1. About the book
Author: Bernard MacLaverty
First published in 1983, by Jonathan Cape Ltd, London
Used copy: published in 1991 by Wolters-Noordhoff BV, Groningen
2. Dedication and motto
No dedication, no motto
3. My reading experience
Chapter three starts on page 57. While reading the book I’ve ‘met’ Cal, a nineteen-year-old boy (or perhaps it would be more apropriate to refer to Cal as a man, given the fact he’s 19), who lives with his old man in Ulster, Northern Ireland. Since Cal is unemployed (he worked at the slaughterhouse for a week but had to quit because ‘his stomach couldn’t take it’), he spends most of his time strumming his guitar, playing Stones tapes and cursing hinself in made up French. Cal and his father Shamie are Roman Catholics, who live in a Protestant hood. There they find themselves being terrorised and threatened by the crowd, who do not tolerate these Catholics to inhabit their ground. One day, when Cal pays the local library a visit, he notices a new woman behind the desk. One particular line in the book has gotten me fairly curious:
“He studied her face, trying to read into it whether or not she was the Marcella. He could not take his eyes offof her, not because of what she was but because of what he might have done to her.”
It makes me wonder: what has good and quiet Cal done to this lady?
Crilly, a lad from the hood who too is a Catholic, asks for Cal to drop by later that day. He’s needed as a driver on a ‘terrorising-event’. I don’t know what to make of this Crilly-person.
As the story carries on, Cal tries hard to get in contact with Marcella, determined to find out whether or not it is her. And, surprise surprise; he falls in love with the Italian beauty.
So far I find the book quite easy to read. Of course every now and then words hop along that make me think: “what the heck?!”, but I look them up in a dictionary and all is well again.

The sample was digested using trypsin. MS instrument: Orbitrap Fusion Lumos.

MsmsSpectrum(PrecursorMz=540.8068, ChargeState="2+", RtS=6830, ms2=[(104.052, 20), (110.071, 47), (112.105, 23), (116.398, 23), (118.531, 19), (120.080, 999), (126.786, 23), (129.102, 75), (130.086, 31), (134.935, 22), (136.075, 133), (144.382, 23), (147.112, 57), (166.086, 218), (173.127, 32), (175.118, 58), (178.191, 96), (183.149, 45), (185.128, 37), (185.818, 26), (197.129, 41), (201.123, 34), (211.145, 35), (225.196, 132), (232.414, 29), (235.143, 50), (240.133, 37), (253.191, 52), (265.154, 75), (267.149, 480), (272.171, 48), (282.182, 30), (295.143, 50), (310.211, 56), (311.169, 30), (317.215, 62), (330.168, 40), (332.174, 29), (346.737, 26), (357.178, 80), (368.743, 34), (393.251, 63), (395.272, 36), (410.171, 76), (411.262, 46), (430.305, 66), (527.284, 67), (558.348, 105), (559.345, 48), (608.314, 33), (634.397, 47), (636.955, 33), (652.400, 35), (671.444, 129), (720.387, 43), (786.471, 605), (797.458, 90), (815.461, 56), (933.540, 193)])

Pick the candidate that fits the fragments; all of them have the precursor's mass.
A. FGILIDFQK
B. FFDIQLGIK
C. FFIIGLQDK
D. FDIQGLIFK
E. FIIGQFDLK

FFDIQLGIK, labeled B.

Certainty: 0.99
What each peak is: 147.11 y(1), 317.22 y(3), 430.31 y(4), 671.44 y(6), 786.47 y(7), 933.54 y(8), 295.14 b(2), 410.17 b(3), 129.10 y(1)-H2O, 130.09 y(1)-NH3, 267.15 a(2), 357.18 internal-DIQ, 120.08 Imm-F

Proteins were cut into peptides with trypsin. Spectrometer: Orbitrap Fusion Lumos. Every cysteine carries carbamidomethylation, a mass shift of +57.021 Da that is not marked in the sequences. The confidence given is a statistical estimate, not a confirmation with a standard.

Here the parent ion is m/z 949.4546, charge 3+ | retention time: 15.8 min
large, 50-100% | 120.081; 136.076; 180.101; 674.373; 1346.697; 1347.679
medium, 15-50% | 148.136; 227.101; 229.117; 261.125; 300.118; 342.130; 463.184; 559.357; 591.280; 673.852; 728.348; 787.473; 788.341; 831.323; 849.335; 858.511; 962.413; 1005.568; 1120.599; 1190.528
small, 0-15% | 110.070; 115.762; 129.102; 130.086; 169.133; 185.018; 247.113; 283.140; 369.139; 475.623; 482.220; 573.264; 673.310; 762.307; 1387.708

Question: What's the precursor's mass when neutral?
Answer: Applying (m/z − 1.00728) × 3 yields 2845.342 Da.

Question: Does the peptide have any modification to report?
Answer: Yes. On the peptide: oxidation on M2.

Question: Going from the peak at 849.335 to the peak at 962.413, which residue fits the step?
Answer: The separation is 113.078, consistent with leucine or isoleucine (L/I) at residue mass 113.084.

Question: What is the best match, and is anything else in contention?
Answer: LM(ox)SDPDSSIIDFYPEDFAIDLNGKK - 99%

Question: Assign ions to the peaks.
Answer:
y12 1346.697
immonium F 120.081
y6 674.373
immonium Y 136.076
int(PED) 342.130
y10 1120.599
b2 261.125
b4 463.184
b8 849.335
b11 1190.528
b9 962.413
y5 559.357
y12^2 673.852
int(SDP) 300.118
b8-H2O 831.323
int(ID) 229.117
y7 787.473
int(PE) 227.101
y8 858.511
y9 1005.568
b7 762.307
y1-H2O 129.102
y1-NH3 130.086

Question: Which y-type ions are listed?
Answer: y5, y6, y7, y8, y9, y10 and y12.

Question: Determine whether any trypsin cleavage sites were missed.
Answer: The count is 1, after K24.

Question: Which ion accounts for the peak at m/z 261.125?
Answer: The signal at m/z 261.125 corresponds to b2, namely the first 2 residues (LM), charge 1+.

2. (pages 57 to 89, 2-10-00)
Somehow Cal has managed to get a job as a landworker on the farm where Marcella lives. He does his work well enough to make the boss give him a permanent job. Or actually it was Marcella’s mother in law (for Marcella is a widow, how convenient), that asks him to come and work for her on a permanent basis. Which, given the fact that Cal is a Catholic, is quite remarkable. All goes well for a while, until Cal and Shamie get burned out of there house.
Cal, who’s been saying he wants ‘out’ of Crilly’s deal, finds this to be a great opportunity; he’ll live in the cottage on Marcella’s grandparents land. They won’t know he’s there, neither will Crilly, he’ll have his own place to stay, it’ close to his job and best of all; close to Marcella.
It has now become clear what Cal has done to her; one night while driving for Crilly, Crilly shot Marcella’s husband. So in a way Cal is responsable for the death of Marcella’s man. He’s taking his thoughts back to that fateful day and remembers best how he felt after this all had taken place:
“He felt that he had a brand stamped in blood on the middle of his forehead which would take him the rest of his life to perge.”
3. (pages 90 to 154, 5-10-00)
The fact that Cal doesn’t come clean on what he has done, makes me sick. After a while Marcella’s family finds that he’s been living in their cottage, but when Cal explains that he and his old man got burned out of their own house and he had nowhere else to go, they forgive him and even offer him a stay in the cottage rent-free. They furnish and cleanup the place for him, and Marcella and Cal become goos friends. Toward the end of the book they even become lovers and share a night together. Soon after however Cal finds out that Crilly and his partner in crime, Skeffington, have been arrested. He figures it will only be a matter of hours before the police come for him. And he’s right: